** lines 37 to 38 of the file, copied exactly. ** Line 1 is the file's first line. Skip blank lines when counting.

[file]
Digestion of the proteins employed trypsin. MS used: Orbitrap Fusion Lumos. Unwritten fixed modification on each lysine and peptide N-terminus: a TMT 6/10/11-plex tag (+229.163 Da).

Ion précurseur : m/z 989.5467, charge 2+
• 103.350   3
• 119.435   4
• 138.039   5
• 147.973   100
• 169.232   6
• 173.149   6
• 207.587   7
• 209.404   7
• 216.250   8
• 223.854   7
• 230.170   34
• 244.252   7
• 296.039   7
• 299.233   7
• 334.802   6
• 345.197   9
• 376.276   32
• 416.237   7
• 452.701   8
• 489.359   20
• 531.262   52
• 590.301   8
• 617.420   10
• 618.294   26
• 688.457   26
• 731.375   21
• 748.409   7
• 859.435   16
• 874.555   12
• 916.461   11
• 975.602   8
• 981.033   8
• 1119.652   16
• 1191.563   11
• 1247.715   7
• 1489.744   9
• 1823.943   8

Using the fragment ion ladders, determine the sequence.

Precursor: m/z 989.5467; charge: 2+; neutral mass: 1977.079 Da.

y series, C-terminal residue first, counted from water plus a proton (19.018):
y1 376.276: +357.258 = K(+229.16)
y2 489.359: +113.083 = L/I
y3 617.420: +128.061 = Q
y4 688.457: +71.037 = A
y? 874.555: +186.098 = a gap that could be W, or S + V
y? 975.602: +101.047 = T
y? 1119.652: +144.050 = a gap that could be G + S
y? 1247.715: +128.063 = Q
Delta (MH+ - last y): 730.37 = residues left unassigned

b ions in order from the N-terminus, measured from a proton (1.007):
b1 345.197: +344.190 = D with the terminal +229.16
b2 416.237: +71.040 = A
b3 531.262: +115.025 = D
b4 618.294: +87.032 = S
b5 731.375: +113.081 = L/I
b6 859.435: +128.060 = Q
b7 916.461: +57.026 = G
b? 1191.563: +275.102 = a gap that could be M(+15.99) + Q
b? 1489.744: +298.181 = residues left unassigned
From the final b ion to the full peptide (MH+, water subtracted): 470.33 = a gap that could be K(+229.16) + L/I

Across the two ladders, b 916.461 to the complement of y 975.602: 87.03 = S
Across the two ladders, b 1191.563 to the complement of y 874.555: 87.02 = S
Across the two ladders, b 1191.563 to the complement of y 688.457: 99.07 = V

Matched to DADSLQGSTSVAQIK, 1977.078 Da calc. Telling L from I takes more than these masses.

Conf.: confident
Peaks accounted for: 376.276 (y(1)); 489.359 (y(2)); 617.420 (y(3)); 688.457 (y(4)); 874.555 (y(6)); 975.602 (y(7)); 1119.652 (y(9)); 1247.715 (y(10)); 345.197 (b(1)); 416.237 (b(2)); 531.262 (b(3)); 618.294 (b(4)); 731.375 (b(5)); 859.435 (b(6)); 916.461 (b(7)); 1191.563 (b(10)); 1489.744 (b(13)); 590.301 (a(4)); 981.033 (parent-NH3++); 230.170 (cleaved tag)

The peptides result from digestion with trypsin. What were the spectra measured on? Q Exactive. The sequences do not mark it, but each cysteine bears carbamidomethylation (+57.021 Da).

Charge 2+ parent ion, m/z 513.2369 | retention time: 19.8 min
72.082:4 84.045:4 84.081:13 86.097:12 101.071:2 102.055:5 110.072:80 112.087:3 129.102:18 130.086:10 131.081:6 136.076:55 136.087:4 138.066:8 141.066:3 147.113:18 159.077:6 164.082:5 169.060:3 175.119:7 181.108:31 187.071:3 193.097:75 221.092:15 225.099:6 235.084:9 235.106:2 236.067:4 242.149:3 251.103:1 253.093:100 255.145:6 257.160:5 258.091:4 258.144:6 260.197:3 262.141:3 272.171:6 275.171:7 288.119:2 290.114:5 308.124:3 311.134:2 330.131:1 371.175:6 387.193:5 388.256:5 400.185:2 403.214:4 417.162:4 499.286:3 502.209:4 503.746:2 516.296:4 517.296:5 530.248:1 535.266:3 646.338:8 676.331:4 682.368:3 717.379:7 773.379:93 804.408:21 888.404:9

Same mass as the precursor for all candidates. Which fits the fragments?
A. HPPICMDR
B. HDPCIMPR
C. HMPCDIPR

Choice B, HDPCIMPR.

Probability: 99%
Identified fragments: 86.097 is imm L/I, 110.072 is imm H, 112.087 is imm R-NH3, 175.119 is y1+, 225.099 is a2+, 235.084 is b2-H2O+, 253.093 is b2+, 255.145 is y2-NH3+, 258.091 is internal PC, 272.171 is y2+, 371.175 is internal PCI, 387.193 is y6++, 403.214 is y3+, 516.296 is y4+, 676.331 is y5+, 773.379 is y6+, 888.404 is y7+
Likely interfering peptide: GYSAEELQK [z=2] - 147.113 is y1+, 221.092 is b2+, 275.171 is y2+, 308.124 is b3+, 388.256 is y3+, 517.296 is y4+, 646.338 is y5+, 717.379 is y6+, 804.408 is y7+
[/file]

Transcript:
• 1247.715   7
• 1489.744   9